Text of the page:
International Cartel Sales to Global Supply Chains Raise U.S. Antitrust Issues

10 December 2014 Manufacturing Industry Advisor Blog

How can American manufacturers bring claims against foreign cartels that fix prices of component parts? The answer became more clear last week. In a widely awaited opinion, Motorola Mobility LLC v. AU Optronics Corp, the United States  Seventh Circuit Court of Appeals addressed which purchasers may pursue treble (triple) damage through private civil actions, under the Sherman Act, based on foreign price fixing. Governments from around the world, including the United States, filed amicus briefs in the case because of the decision’s potential far-reaching impact.

The Foreign Trade Antitrust Improvements Act (“FTAIA”) limits the reach of American antitrust laws with two requirements. In its opinion, the Seventh Circuit assumed the first requirement—a direct, substantial, and reasonably foreseeable effect on domestic commerce—was satisfied where the cartel members sold components to incorporate them into finished products ultimately sold downstream in the United States. Based on that assumption, the conduct fell within the scope of the Sherman Act. 

The FTAIA requires a second element for purchasers, as opposed to the government, to bring actions seeking private treble damages. That second element is whether the effect of anticompetitive conduct on domestic U.S. commerce raises an antitrust cause of action. The Seventh Circuit found that Motorola did not satisfy that test for the components sold to its foreign subsidiaries because the foreign subsidiaries suffered the effect of the anticompetitive conduct in the foreign countries, not in the United States. According to the court, affected companies would have to pursue their remedies in foreign countries. The Second Circuit has reached a similar conclusion.

The Seventh Circuit also explained that the foreign subsidiaries were the direct purchasers of the price fixed components, while Motorola and its customers were indirect purchasers of the price fixed components. As such, Motorola and its customers’ claims are barred under Illinois Brick Co. v. Illinois, 431 U.S. 720 (1977). In its amicus brief, the United States proposed that the first U.S. purchaser of a price-fixed component part or finished product would be allowed to bring a claim against the component parts’ price fixer where the direct purchaser’s claim would be barred by the FTAIA. Such a rule would enable some U.S. purchasers to go after foreign price fixing. Otherwise, potentially no American purchasers could recover damages under federal antitrust laws despite the tremendous harm threatened by offshore component price fixing. Without either approving or disapproving that argument, the Seventh Circuit ruled that Motorola had waived it. Motorola had, according the decision, focused only on the overcharges paid on the component parts by foreign subsidiaries and dropped the point that Motorola itself paid more for the cellphones.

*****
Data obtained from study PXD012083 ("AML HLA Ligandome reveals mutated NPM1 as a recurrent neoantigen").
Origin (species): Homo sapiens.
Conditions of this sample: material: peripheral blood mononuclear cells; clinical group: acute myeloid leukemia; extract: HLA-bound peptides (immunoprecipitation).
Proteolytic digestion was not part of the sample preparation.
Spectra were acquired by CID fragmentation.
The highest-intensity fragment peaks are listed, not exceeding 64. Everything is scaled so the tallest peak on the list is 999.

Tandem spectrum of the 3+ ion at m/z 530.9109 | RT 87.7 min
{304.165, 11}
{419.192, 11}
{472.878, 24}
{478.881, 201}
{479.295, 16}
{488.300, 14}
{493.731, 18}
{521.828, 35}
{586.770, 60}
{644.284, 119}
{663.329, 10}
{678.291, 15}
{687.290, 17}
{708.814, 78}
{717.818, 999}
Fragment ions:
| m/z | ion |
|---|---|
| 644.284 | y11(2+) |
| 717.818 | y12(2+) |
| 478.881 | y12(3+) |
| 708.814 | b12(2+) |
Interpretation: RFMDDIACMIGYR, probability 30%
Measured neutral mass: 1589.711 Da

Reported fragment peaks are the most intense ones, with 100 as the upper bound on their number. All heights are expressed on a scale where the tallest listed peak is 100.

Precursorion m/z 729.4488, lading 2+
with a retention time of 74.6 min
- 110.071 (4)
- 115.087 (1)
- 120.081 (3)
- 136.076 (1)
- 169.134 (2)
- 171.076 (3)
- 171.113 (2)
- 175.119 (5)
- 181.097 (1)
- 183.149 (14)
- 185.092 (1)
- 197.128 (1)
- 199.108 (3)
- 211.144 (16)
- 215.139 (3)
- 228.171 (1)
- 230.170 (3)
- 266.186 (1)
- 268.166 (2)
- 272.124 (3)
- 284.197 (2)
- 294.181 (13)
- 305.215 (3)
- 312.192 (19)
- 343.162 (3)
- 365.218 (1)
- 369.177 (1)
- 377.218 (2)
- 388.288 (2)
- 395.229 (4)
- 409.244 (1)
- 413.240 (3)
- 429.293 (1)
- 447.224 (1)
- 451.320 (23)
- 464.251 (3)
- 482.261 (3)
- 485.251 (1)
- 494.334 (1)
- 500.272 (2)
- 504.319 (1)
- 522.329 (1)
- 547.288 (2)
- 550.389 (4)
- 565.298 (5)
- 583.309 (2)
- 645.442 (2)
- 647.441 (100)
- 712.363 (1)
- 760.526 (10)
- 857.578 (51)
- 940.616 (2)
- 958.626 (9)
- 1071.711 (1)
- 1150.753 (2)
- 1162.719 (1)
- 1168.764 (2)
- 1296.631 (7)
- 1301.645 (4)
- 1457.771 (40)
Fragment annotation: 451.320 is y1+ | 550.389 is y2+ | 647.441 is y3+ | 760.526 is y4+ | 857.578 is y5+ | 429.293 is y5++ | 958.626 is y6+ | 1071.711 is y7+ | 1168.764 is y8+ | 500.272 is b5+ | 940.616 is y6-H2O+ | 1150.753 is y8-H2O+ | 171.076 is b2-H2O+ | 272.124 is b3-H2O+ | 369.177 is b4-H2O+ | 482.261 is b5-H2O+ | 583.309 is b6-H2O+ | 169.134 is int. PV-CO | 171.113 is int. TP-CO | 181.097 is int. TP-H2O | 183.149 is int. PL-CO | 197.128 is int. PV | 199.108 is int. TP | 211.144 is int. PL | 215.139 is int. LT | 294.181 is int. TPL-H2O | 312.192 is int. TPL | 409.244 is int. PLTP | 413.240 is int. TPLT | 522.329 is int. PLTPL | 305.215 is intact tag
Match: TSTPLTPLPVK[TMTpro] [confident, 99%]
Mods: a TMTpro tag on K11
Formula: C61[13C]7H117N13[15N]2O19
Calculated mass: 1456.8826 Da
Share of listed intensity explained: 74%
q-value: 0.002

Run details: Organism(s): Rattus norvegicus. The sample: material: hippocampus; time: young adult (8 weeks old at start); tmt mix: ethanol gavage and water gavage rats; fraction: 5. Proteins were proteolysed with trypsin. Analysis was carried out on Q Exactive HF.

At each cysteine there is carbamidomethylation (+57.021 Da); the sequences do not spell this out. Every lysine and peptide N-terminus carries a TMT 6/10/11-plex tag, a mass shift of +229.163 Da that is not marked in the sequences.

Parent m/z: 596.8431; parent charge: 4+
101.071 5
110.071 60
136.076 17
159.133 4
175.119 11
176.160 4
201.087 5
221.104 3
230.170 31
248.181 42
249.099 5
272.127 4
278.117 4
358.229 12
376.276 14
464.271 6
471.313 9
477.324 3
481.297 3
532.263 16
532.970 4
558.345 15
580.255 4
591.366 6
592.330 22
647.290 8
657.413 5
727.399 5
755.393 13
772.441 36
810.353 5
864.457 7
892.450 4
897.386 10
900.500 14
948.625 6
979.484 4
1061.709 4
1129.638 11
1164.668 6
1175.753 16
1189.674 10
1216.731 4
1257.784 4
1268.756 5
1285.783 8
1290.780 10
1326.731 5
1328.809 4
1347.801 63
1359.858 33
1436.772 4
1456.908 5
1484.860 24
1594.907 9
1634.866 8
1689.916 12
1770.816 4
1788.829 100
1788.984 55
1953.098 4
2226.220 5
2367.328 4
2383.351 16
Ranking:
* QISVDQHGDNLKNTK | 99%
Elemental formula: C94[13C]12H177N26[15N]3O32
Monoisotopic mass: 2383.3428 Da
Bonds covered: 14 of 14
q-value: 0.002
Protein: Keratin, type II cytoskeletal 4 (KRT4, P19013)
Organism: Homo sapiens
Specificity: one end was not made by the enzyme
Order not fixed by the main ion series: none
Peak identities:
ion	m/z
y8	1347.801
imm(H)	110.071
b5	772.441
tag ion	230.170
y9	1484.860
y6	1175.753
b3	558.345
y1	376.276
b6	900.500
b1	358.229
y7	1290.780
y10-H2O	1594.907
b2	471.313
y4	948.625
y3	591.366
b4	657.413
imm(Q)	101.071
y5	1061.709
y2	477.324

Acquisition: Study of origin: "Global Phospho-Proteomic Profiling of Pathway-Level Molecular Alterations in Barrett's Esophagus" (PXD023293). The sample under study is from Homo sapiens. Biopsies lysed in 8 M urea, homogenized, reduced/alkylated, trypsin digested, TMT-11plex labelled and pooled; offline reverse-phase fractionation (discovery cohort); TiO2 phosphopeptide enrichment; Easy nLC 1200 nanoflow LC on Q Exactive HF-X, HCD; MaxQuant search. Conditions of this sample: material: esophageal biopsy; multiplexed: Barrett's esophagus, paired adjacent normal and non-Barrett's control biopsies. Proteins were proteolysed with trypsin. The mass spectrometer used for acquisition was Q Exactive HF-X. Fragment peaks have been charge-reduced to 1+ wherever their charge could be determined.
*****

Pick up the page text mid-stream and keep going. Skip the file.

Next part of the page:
Based on the existing decisions, the government can bring enforcement actions involving price-fixed component parts shipped directly into the United States and also involving price fixed component parts incorporated into finished products shipped into the United States. The claims of customers, on the other hand, hinge on where the transactions took place and who the purchasers were. Practically speaking, as the Seventh Circuit noted, American manufacturers will need to decide whether to operate through foreign subsidiaries and whether to have those foreign subsidiaries purchase the component parts from foreign suppliers. The Court noted, if companies want to have the right to sue under U.S. antitrust laws, U.S. companies must purchase the component parts directly or through foreign divisions not foreign subsidiaries. If you are interested, check out a more complete analysis of the Motorola Mobility LLC v. AU Optronics Corp decision.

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